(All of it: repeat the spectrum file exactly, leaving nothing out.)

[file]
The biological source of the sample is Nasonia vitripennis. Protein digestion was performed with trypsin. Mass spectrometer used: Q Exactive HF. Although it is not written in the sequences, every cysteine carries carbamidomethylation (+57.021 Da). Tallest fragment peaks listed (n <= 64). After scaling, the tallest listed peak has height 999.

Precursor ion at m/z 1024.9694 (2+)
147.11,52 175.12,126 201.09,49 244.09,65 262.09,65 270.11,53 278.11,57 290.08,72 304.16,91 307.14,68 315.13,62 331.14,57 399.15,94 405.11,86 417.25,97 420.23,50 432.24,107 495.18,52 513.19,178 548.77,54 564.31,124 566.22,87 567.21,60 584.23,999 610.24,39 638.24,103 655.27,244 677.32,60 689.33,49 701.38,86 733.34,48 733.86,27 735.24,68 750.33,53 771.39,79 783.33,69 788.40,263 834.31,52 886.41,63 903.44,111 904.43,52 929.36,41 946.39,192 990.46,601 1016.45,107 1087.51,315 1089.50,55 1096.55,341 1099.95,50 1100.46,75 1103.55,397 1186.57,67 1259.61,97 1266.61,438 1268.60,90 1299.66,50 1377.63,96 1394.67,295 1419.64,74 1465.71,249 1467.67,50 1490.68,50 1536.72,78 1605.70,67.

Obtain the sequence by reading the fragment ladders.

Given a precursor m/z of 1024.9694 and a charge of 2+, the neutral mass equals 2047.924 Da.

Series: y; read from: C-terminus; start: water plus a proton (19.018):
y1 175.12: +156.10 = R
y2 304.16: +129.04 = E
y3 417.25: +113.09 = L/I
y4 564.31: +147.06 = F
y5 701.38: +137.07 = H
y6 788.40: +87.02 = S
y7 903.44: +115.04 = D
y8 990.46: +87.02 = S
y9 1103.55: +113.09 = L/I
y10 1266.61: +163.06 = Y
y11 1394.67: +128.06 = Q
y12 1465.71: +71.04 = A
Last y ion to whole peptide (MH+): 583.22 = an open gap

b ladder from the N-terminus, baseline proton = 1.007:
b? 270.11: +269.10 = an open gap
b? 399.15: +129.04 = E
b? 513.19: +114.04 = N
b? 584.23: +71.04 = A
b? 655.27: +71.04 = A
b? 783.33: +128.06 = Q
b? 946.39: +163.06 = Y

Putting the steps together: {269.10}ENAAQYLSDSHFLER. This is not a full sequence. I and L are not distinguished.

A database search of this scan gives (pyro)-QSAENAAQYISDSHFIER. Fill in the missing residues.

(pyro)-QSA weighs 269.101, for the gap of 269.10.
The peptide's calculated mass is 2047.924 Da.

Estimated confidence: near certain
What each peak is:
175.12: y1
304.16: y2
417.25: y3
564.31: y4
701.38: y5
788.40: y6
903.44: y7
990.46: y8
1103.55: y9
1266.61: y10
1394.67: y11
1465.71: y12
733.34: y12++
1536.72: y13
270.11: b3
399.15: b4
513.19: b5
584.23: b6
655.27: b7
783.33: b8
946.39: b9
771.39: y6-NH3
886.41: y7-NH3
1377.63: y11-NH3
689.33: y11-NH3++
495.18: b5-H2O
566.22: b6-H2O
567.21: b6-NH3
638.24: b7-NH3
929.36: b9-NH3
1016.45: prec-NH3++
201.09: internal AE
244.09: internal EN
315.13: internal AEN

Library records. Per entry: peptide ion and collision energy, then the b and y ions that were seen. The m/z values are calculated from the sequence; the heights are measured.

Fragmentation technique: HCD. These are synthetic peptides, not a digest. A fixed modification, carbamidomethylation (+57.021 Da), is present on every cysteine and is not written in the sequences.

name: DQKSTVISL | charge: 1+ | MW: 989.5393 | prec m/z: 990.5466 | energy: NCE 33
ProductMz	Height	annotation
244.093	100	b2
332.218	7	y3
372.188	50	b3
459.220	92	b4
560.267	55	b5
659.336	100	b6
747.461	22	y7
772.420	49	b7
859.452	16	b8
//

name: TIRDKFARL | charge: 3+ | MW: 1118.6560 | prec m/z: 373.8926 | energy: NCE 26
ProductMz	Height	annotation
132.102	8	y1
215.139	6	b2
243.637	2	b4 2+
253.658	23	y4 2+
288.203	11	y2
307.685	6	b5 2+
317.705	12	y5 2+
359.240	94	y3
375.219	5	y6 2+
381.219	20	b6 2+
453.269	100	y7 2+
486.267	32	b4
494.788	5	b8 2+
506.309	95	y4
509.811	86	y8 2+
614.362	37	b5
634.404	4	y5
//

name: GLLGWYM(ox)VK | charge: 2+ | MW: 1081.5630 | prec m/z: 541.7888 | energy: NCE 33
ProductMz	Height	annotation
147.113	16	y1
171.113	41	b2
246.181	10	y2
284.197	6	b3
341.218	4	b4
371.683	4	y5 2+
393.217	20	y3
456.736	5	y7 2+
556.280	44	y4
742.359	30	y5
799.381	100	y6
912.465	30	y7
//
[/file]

The biological source of the sample is Nasonia vitripennis. Protein digestion was performed with trypsin. Mass spectrometer used: Q Exactive HF. Although it is not written in the sequences, every cysteine carries carbamidomethylation (+57.021 Da). Tallest fragment peaks listed (n <= 64). After scaling, the tallest listed peak has height 999.

Precursor ion at m/z 1024.9694 (2+)
147.11,52 175.12,126 201.09,49 244.09,65 262.09,65 270.11,53 278.11,57 290.08,72 304.16,91 307.14,68 315.13,62 331.14,57 399.15,94 405.11,86 417.25,97 420.23,50 432.24,107 495.18,52 513.19,178 548.77,54 564.31,124 566.22,87 567.21,60 584.23,999 610.24,39 638.24,103 655.27,244 677.32,60 689.33,49 701.38,86 733.34,48 733.86,27 735.24,68 750.33,53 771.39,79 783.33,69 788.40,263 834.31,52 886.41,63 903.44,111 904.43,52 929.36,41 946.39,192 990.46,601 1016.45,107 1087.51,315 1089.50,55 1096.55,341 1099.95,50 1100.46,75 1103.55,397 1186.57,67 1259.61,97 1266.61,438 1268.60,90 1299.66,50 1377.63,96 1394.67,295 1419.64,74 1465.71,249 1467.67,50 1490.68,50 1536.72,78 1605.70,67.

Obtain the sequence by reading the fragment ladders.

Given a precursor m/z of 1024.9694 and a charge of 2+, the neutral mass equals 2047.924 Da.

Series: y; read from: C-terminus; start: water plus a proton (19.018):
y1 175.12: +156.10 = R
y2 304.16: +129.04 = E
y3 417.25: +113.09 = L/I
y4 564.31: +147.06 = F
y5 701.38: +137.07 = H
y6 788.40: +87.02 = S
y7 903.44: +115.04 = D
y8 990.46: +87.02 = S
y9 1103.55: +113.09 = L/I
y10 1266.61: +163.06 = Y
y11 1394.67: +128.06 = Q
y12 1465.71: +71.04 = A
Last y ion to whole peptide (MH+): 583.22 = an open gap

b ladder from the N-terminus, baseline proton = 1.007:
b? 270.11: +269.10 = an open gap
b? 399.15: +129.04 = E
b? 513.19: +114.04 = N
b? 584.23: +71.04 = A
b? 655.27: +71.04 = A
b? 783.33: +128.06 = Q
b? 946.39: +163.06 = Y

Putting the steps together: {269.10}ENAAQYLSDSHFLER. This is not a full sequence. I and L are not distinguished.

A database search of this scan gives (pyro)-QSAENAAQYISDSHFIER. Fill in the missing residues.

(pyro)-QSA weighs 269.101, for the gap of 269.10.
The peptide's calculated mass is 2047.924 Da.

Estimated confidence: near certain
What each peak is:
175.12: y1
304.16: y2
417.25: y3
564.31: y4
701.38: y5
788.40: y6
903.44: y7
990.46: y8
1103.55: y9
1266.61: y10
1394.67: y11
1465.71: y12
733.34: y12++
1536.72: y13
270.11: b3
399.15: b4
513.19: b5
584.23: b6
655.27: b7
783.33: b8
946.39: b9
771.39: y6-NH3
886.41: y7-NH3
1377.63: y11-NH3
689.33: y11-NH3++
495.18: b5-H2O
566.22: b6-H2O
567.21: b6-NH3
638.24: b7-NH3
929.36: b9-NH3
1016.45: prec-NH3++
201.09: internal AE
244.09: internal EN
315.13: internal AEN

Library records. Per entry: peptide ion and collision energy, then the b and y ions that were seen. The m/z values are calculated from the sequence; the heights are measured.

Fragmentation technique: HCD. These are synthetic peptides, not a digest. A fixed modification, carbamidomethylation (+57.021 Da), is present on every cysteine and is not written in the sequences.

name: DQKSTVISL | charge: 1+ | MW: 989.5393 | prec m/z: 990.5466 | energy: NCE 33
ProductMz	Height	annotation
244.093	100	b2
332.218	7	y3
372.188	50	b3
459.220	92	b4
560.267	55	b5
659.336	100	b6
747.461	22	y7
772.420	49	b7
859.452	16	b8
//

name: TIRDKFARL | charge: 3+ | MW: 1118.6560 | prec m/z: 373.8926 | energy: NCE 26
ProductMz	Height	annotation
132.102	8	y1
215.139	6	b2
243.637	2	b4 2+
253.658	23	y4 2+
288.203	11	y2
307.685	6	b5 2+
317.705	12	y5 2+
359.240	94	y3
375.219	5	y6 2+
381.219	20	b6 2+
453.269	100	y7 2+
486.267	32	b4
494.788	5	b8 2+
506.309	95	y4
509.811	86	y8 2+
614.362	37	b5
634.404	4	y5
//

name: GLLGWYM(ox)VK | charge: 2+ | MW: 1081.5630 | prec m/z: 541.7888 | energy: NCE 33
ProductMz	Height	annotation
147.113	16	y1
171.113	41	b2
246.181	10	y2
284.197	6	b3
341.218	4	b4
371.683	4	y5 2+
393.217	20	y3
456.736	5	y7 2+
556.280	44	y4
742.359	30	y5
799.381	100	y6
912.465	30	y7
//